The history of HomeLink is the story of a simple and generous
idea that has found its time. Anticipating an era of personalised
travel organised in a spirit of trust and sharing, HomeLink pioneered
a home-based, not-for-profit alternative to commercial tourism. In today's era of venture capitalist-driven dot com
startups - where it's all about numbers and money - HomeLink continues to stand for traditional values and the authentic "gift economy".
A young teacher in New York, David Ostroff, types up a list
of fellow teachers looking for an economical way to spend the
summer - away from the bustling city. The list is shared with other
educators in neighbouring towns and States who crave the excitement
of the Big Apple. Contact is made, and teachers agree to swap their
homes for the summer. The
first home swapping network is born!
Word spreads quickly. More and more teachers and professors
join Ostroff’s "Vacation Exchange Club". Pan American World Airways
contacts Ostroff for the coordination of home swapping among their
corporate employees worldwide. The hand-typed lists of home-swap
offers become booklets edited for an international audience.
David Ostroff pools resources with Jan Ryder, head of a small
network in the UK, comprised primarily of members of the Armed
Forces, and works briefly with the French creator of Intervac until
1981. By the end of the 70's, HomeLink offices include Belgium,
France, Germany, Great Britain, Italy, Netherlands, Portugal,
Spain, Sweden, Switzerland and United States.
The HomeLink network expands. Through the 80's, more
representatives are recruited in Australia, Brazil, Canada, Cyprus,
Denmark, Greece, Ireland, Israel, Malaysia, New Zealand, Norway,
and South Africa - offering advice and support to home swappers
around the world. The booklets of listings become catalogues, as
the concept of home exchange continues to gain momentum.
HomeLink representatives increase in the 90's with the
addition of Austria, Estonia, Finland, Iceland, Russia, and Turkey.
Catalogues of home exchange listings, now thick as phone books, are
printed five times a year. But they can’t keep up with the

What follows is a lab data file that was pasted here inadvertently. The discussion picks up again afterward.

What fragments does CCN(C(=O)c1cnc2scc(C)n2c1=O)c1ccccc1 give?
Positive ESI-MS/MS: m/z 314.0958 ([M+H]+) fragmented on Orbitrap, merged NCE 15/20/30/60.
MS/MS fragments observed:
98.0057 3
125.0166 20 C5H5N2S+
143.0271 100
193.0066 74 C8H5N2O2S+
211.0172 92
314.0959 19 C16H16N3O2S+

ever-increasing number of HomeLink members around the world. Global
internet access offers a welcome solution. HomeLink goes digital
and creates the world's first
home swapping internet site,
translated into 17 languages. Members can now post their listings
on-line and find exchanges instantly using advanced search
The new millennium sees the emergence of a more personalised
approach to travelling, and HomeLink attracts an ever-growing group
of like-minded people: those concerned about the environment, who
shy away from hotel chains, resorts, and large tourist developments
- detrimental to the eco-system, and the sustainability of
authentic local culture.
The world economic crisis looms, and the HomeLink network
continues to expand as more and more young families, professionals,
and seniors look to home swapping as an expression of solidarity as
well as a unique alternative to offer each other
thanks to the exchange of trust and collaboration, at no commercial
It's HomeLink's 60th birthday! HomeLink makes a substantial
investment in a new central website featuring dynamic search
engines, geo-localisation, translation options, a more advanced
internal messaging system, support services, and more. Finding the
home swap that fits each member’s aspirations becomes even easier
and faster. Despite the growing impact of technology, people remain
the heartbeat of HomeLink. With the new international website,
members discover more opportunities to share their interests, to
find others with similar affinities, and to organise cultural and
linguistic exchanges for their children. More than half a century
later, with thousands of active members, and 27 local
the world, Homelink still remains a tight
community, sharing common values of trust and respect. David
Ostroff would have been proud*.
* Sadly, David passed away in February 2000 without
witnessing fully the blossoming of the seed he had sown all those
years ago. This short history of HomeLink is a tribute to the
wonderful foundation he laid. David’s loving wife, Mary, remains in
Rio Rancho, New Mexico USA, and Jan Ryder resides with her husband
in Sun City, Arizona USA.